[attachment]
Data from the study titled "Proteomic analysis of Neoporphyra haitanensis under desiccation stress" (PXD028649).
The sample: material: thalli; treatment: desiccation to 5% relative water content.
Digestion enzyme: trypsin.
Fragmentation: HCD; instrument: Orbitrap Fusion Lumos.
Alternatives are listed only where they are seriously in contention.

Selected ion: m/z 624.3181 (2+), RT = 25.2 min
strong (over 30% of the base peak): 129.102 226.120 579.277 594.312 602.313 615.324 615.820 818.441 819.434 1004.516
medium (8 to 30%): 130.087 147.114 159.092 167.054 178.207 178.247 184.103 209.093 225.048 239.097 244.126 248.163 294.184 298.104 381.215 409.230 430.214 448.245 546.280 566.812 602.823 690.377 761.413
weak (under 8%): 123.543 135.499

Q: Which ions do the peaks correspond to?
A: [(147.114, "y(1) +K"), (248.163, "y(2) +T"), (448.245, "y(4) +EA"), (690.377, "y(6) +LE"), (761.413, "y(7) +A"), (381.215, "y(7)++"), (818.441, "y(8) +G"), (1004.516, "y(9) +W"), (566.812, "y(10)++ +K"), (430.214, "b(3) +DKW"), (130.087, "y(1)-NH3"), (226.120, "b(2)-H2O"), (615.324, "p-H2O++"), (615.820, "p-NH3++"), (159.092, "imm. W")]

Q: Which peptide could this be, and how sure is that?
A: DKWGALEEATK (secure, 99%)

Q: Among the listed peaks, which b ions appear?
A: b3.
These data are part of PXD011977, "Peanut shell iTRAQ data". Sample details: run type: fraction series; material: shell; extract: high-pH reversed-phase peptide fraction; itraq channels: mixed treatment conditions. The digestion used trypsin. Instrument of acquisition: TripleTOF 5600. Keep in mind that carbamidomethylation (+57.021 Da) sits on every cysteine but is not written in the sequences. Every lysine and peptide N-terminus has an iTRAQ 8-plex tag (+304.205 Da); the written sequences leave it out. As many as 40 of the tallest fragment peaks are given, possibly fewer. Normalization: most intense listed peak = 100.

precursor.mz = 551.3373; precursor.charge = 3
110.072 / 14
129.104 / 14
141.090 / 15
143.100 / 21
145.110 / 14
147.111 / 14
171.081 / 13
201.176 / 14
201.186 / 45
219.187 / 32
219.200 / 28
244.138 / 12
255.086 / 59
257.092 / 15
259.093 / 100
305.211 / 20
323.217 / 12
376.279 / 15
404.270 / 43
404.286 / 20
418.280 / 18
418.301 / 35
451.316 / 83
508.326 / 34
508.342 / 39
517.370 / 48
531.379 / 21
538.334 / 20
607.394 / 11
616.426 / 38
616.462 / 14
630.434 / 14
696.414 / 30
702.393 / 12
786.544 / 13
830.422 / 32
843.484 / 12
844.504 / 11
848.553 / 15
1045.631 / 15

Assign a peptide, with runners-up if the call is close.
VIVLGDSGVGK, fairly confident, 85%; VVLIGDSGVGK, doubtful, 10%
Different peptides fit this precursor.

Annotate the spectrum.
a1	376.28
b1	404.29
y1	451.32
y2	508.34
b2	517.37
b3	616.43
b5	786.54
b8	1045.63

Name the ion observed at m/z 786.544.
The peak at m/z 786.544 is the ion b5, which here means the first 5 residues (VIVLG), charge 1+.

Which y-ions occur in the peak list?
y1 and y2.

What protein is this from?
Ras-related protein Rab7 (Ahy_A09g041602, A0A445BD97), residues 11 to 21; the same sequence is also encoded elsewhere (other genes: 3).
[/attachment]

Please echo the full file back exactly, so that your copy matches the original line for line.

Data from the study titled "Proteomic analysis of Neoporphyra haitanensis under desiccation stress" (PXD028649).
The sample: material: thalli; treatment: desiccation to 5% relative water content.
Digestion enzyme: trypsin.
Fragmentation: HCD; instrument: Orbitrap Fusion Lumos.
Alternatives are listed only where they are seriously in contention.

Selected ion: m/z 624.3181 (2+), RT = 25.2 min
strong (over 30% of the base peak): 129.102 226.120 579.277 594.312 602.313 615.324 615.820 818.441 819.434 1004.516
medium (8 to 30%): 130.087 147.114 159.092 167.054 178.207 178.247 184.103 209.093 225.048 239.097 244.126 248.163 294.184 298.104 381.215 409.230 430.214 448.245 546.280 566.812 602.823 690.377 761.413
weak (under 8%): 123.543 135.499

Q: Which ions do the peaks correspond to?
A: [(147.114, "y(1) +K"), (248.163, "y(2) +T"), (448.245, "y(4) +EA"), (690.377, "y(6) +LE"), (761.413, "y(7) +A"), (381.215, "y(7)++"), (818.441, "y(8) +G"), (1004.516, "y(9) +W"), (566.812, "y(10)++ +K"), (430.214, "b(3) +DKW"), (130.087, "y(1)-NH3"), (226.120, "b(2)-H2O"), (615.324, "p-H2O++"), (615.820, "p-NH3++"), (159.092, "imm. W")]

Q: Which peptide could this be, and how sure is that?
A: DKWGALEEATK (secure, 99%)

Q: Among the listed peaks, which b ions appear?
A: b3.
These data are part of PXD011977, "Peanut shell iTRAQ data". Sample details: run type: fraction series; material: shell; extract: high-pH reversed-phase peptide fraction; itraq channels: mixed treatment conditions. The digestion used trypsin. Instrument of acquisition: TripleTOF 5600. Keep in mind that carbamidomethylation (+57.021 Da) sits on every cysteine but is not written in the sequences. Every lysine and peptide N-terminus has an iTRAQ 8-plex tag (+304.205 Da); the written sequences leave it out. As many as 40 of the tallest fragment peaks are given, possibly fewer. Normalization: most intense listed peak = 100.

precursor.mz = 551.3373; precursor.charge = 3
110.072 / 14
129.104 / 14
141.090 / 15
143.100 / 21
145.110 / 14
147.111 / 14
171.081 / 13
201.176 / 14
201.186 / 45
219.187 / 32
219.200 / 28
244.138 / 12
255.086 / 59
257.092 / 15
259.093 / 100
305.211 / 20
323.217 / 12
376.279 / 15
404.270 / 43
404.286 / 20
418.280 / 18
418.301 / 35
451.316 / 83
508.326 / 34
508.342 / 39
517.370 / 48
531.379 / 21
538.334 / 20
607.394 / 11
616.426 / 38
616.462 / 14
630.434 / 14
696.414 / 30
702.393 / 12
786.544 / 13
830.422 / 32
843.484 / 12
844.504 / 11
848.553 / 15
1045.631 / 15

Assign a peptide, with runners-up if the call is close.
VIVLGDSGVGK, fairly confident, 85%; VVLIGDSGVGK, doubtful, 10%
Different peptides fit this precursor.

Annotate the spectrum.
a1	376.28
b1	404.29
y1	451.32
y2	508.34
b2	517.37
b3	616.43
b5	786.54
b8	1045.63

Name the ion observed at m/z 786.544.
The peak at m/z 786.544 is the ion b5, which here means the first 5 residues (VIVLG), charge 1+.

Which y-ions occur in the peak list?
y1 and y2.

What protein is this from?
Ras-related protein Rab7 (Ahy_A09g041602, A0A445BD97), residues 11 to 21; the same sequence is also encoded elsewhere (other genes: 3).